So, even though there is not (nor probably never was) a software crises, our industry does have a value problem. It is not that we don’t deliver value, we do. It is that we do not measure the value we deliver. This  was a point in a recent CACM article. I have personally seen a growth in interest of software shops to start managing not only the cost, but the value of what they are delivering.

The reason we do not often measure value is that it is hard to do. However, it is not impossible.

I will continue this discussion in the next posting.



I’m back with some updates

I am back to blogging. The run-up to the IBM Innovate Conference has been very time consuming. And I have just finished and published what is for me a major report for the Cutter Consortium (more on that below). I still have several writing projects underway, but with Innovate next week, I expect to start blogging again much more frequently, at least for a while.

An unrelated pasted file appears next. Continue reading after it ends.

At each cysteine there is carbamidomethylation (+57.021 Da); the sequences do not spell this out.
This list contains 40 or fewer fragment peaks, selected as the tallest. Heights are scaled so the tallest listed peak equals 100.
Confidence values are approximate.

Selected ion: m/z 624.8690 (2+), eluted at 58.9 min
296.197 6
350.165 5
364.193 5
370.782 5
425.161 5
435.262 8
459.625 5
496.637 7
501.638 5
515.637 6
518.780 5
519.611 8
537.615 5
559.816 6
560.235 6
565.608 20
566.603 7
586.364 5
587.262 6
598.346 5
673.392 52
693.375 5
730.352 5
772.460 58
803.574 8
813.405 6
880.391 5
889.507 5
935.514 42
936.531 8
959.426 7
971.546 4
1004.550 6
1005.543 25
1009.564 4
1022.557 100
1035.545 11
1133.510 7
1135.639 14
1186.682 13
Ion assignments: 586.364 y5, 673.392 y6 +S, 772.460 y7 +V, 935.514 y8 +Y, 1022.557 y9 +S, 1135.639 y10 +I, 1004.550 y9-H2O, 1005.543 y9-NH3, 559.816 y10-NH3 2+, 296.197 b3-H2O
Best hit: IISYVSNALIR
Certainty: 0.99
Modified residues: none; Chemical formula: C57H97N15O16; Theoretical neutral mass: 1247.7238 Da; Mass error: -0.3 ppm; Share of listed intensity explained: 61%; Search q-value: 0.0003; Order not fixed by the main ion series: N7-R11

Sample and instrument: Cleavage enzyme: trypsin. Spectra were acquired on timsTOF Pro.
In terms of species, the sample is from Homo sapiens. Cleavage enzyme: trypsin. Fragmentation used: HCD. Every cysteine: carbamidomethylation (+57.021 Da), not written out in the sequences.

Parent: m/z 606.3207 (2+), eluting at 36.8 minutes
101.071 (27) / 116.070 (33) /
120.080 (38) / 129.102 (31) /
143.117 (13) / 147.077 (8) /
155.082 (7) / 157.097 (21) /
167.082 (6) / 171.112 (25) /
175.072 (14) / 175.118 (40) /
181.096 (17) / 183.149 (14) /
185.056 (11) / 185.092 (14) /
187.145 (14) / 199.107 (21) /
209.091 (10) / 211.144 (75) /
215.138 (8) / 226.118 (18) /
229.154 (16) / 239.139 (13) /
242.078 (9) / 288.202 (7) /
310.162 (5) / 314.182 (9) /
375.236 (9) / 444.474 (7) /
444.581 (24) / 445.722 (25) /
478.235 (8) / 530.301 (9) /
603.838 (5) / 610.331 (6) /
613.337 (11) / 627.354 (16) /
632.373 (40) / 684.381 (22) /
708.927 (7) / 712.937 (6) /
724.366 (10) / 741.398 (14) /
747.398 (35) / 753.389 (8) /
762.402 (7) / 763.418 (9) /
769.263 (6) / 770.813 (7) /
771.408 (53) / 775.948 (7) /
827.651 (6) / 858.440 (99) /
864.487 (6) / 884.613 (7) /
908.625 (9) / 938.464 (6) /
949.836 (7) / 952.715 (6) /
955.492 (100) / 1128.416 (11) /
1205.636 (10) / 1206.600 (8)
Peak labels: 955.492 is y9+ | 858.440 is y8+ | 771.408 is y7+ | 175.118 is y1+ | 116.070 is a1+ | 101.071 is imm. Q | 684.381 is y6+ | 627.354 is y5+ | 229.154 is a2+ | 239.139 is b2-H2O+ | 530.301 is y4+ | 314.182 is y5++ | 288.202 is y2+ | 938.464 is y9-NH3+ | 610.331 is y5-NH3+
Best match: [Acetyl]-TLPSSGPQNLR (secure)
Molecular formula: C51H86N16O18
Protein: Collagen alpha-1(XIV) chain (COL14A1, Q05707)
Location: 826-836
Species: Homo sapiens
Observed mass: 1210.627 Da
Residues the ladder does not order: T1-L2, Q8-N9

The report for Cutter  fleshes out my ongoing conversation on Technical Liability as a extension of the technical debt metaphor. It can be found here. I am grateful to the Cutter leadership, especially Israel Gatt, for encouraging me to write the paper. The report builds on the initial idea introduced in my IBM blog. It goes into some detail on how technical liability can be calculated.

Recently,  I have been setting IBM Rational’s direction for instrumenting lean measures using some of the ideas in my previous blogs. The key idea is to provide instrumentation to support the implementation of the principles explained in Reinertsen’s The Principles of Product Development Flow: Second Generation Lean Product Development, the ‘must read’ of my previous post. In particular, I have been focused on surfacing the measures to manage highly variable product flow. This topic is close to my heart as it brings together two of my long-term career passions: team dynamics of software organizations and the practical application of the mathematics of business processes with high variability.